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Canadian fertilizer wholesale company to sell to north country farmers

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OGDENSBURG — North country farmers soon will be able to get special types of fertilizer in bulk at the city’s port, where a Canadian wholesale distributing company, V6 Agronomy Inc., has rented a warehouse to store and sell fertilizer.

Company owner Ryan M.T. Brophy started the company in 2012 to supply farmers in Ontario and Quebec with fertilizer, but recently decided to expand the business to reach farmers in Northern New York.

“I think there’s a lot of great opportunity in this location,” Mr. Brophy said.

The company will ship monoammonium phosphate 11-52-0 and granular urea 46-0-0 fertilizers, used mostly for corn and wheat, from different manufacturers across the U.S. by railroad to Ogdensburg. A blend of the two fertilizers will be shipped by truck from the company’s supply in Ontario, which is imported from Europe.

“It’s obviously going to be a great thing for farmers in the area,” Ogdensburg Bridge and Port Authority Executive Director Wade A. Davis said.

V6 Agronomy has had a transfer contract for several years with OBPA, which included the port’s employees unloading fertilizer from railway cars and loading it onto trucks that would carry it across the border to his storage location in eastern Ontario. His agreement has been modified to include storage at the port.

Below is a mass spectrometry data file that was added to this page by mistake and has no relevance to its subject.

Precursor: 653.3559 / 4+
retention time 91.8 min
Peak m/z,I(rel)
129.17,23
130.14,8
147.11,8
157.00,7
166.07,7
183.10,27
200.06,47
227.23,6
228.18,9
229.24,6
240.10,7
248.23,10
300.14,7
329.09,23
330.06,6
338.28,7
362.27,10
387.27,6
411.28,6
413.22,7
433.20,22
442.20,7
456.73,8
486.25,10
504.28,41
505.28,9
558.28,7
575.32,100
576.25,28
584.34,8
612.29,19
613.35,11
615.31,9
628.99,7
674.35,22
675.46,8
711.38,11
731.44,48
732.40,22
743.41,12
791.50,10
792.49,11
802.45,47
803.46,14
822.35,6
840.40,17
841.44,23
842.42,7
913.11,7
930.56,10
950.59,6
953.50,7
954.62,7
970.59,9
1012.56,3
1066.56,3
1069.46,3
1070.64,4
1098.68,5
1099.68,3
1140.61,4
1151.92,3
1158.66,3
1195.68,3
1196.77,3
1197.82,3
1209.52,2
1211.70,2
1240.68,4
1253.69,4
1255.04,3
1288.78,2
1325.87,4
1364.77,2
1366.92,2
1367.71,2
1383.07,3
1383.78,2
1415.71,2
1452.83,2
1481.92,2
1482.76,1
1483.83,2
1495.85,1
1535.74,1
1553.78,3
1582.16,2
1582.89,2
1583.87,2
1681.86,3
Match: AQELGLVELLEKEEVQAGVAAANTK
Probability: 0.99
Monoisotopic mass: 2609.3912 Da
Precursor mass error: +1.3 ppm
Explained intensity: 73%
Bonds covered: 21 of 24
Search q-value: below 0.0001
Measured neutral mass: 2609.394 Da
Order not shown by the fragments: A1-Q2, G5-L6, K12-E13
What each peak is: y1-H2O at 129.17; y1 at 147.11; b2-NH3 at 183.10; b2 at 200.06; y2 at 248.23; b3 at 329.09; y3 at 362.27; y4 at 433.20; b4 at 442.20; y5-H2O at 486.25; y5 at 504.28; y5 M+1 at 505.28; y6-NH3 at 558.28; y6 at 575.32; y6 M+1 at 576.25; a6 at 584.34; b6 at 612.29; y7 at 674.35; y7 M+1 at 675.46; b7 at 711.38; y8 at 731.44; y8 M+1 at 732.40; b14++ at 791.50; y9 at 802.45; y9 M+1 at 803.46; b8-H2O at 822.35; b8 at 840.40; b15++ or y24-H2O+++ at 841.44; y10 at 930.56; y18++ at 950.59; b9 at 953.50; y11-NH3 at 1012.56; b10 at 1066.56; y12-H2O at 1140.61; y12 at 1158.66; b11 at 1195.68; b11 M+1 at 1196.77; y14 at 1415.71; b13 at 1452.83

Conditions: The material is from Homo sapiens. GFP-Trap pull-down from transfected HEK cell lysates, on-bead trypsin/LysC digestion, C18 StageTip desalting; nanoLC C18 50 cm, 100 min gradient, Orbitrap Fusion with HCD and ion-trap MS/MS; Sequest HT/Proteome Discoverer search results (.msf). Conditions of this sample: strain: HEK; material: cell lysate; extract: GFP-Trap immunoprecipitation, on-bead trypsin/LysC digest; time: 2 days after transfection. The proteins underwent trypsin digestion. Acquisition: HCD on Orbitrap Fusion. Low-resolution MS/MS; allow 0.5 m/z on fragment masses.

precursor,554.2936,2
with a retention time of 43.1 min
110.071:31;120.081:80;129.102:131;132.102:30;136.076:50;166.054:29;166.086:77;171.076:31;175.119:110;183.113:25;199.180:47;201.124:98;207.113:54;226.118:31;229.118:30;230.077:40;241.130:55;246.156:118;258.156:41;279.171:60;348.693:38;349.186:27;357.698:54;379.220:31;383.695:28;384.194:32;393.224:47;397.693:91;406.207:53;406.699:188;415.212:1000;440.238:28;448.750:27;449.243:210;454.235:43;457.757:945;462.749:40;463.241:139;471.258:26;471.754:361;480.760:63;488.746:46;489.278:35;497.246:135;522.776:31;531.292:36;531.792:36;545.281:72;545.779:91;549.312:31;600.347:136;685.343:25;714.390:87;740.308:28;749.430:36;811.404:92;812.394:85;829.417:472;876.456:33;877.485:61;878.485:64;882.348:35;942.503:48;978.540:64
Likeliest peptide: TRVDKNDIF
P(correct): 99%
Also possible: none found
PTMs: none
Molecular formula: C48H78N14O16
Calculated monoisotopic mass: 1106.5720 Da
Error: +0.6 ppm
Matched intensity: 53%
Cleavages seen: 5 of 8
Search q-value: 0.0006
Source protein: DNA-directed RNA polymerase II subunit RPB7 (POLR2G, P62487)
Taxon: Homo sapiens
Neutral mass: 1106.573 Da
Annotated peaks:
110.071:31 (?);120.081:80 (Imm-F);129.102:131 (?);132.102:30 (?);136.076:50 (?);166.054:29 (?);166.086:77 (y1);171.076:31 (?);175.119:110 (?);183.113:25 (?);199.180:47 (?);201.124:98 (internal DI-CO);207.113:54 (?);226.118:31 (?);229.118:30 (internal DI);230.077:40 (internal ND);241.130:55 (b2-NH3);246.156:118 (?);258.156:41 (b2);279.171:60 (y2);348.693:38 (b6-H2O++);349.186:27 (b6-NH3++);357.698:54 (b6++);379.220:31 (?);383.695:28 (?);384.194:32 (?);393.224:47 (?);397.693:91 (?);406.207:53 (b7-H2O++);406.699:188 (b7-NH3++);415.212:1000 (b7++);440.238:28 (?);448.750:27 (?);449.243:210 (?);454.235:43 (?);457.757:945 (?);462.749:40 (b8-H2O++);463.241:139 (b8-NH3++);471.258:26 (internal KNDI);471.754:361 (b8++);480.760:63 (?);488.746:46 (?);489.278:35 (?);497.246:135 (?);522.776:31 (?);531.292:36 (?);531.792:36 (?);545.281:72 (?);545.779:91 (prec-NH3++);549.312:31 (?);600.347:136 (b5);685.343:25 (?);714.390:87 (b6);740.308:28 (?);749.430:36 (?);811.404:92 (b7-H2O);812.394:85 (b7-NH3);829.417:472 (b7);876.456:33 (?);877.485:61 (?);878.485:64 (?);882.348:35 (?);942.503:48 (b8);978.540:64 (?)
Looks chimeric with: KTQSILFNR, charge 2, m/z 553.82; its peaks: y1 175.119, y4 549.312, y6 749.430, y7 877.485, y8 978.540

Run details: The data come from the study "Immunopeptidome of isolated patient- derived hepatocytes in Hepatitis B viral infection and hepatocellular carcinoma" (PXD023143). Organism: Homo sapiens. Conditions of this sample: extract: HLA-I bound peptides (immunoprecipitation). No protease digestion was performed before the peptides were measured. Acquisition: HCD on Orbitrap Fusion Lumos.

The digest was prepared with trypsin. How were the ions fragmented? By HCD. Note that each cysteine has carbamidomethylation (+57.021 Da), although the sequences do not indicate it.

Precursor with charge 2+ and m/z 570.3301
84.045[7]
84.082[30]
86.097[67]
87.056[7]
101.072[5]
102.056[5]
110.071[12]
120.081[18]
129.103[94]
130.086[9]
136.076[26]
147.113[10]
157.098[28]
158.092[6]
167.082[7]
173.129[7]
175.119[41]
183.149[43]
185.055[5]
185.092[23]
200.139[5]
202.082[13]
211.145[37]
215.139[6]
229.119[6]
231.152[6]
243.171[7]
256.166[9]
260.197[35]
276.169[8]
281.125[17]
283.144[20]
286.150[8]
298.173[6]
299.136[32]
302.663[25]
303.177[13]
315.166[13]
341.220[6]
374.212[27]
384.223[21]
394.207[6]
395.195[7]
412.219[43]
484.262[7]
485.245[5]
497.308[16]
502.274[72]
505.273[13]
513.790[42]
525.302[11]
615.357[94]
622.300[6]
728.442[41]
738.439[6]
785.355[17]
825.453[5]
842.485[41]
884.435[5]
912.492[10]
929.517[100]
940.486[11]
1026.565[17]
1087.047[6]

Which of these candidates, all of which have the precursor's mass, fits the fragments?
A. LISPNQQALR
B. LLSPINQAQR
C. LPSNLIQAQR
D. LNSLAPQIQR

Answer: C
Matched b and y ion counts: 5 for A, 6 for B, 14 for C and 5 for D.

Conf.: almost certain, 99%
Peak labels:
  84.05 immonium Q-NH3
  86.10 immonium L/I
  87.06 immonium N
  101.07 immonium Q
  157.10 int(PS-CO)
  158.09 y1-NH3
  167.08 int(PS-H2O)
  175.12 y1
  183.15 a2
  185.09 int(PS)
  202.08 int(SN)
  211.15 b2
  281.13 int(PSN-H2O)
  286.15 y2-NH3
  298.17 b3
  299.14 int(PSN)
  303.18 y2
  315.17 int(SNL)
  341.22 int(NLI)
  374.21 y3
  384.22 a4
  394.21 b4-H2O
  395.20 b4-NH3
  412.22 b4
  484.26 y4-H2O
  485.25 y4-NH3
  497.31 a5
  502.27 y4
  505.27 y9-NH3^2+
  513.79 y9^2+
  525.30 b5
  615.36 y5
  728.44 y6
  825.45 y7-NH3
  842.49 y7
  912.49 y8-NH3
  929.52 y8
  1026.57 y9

Mr. Brophy runs a 350-acre grain farm producing mainly corn, soybeans and wheat.

“I have a background in agronomy, and eight years ago I got involved with it on an international level,” he said.

Mr. Brophy said that years ago he traveled around the world sourcing fertilizer and learning about quality and trading techniques from manufacturers around the world.

“I’m a farmer myself, so I know how important it is to save money with purchases like this,” he said. “One of the greatest advantages for farmers in this area is the bulk-bag option.”

Farmers will be able to buy fertilizer in loose bulk, or by the truckload. Mr. Brophy said V6 Agronomy offers farmers another option by selling fertilizer in one-metric-ton plastic bags.

Mr. Brophy said that although some area retailers offer fertilizer in loose bulk by preorder, only about 15 percent of farmers in the area have the storage space for it.

“So if they buy it in loose bulk from the retailers, they’ll most likely have to plant it right away,” Mr. Brophy said. “And then they’re at the mercy of the retail price for that season.”

Mr. Brophy said farmers looking to buy fertilizer will contact his office, 9236 Branch Road, North Augusta, Ontario. He will then set up a contract with them and a schedule with OBPA for farmers to pick it up at any particular time.

Mr. Brophy said if farmers don’t have their own means of transporting bulk fertilizer, he will connect with local trucking companies and add it to the contract price.

He said that over the past two months he’s had fertilizer shipped to the storehouse and has 1,000 tons of fertilizer stored now; he will open for business Feb. 1.

“I’d like to move up to 5,000 tons by next year,” he said.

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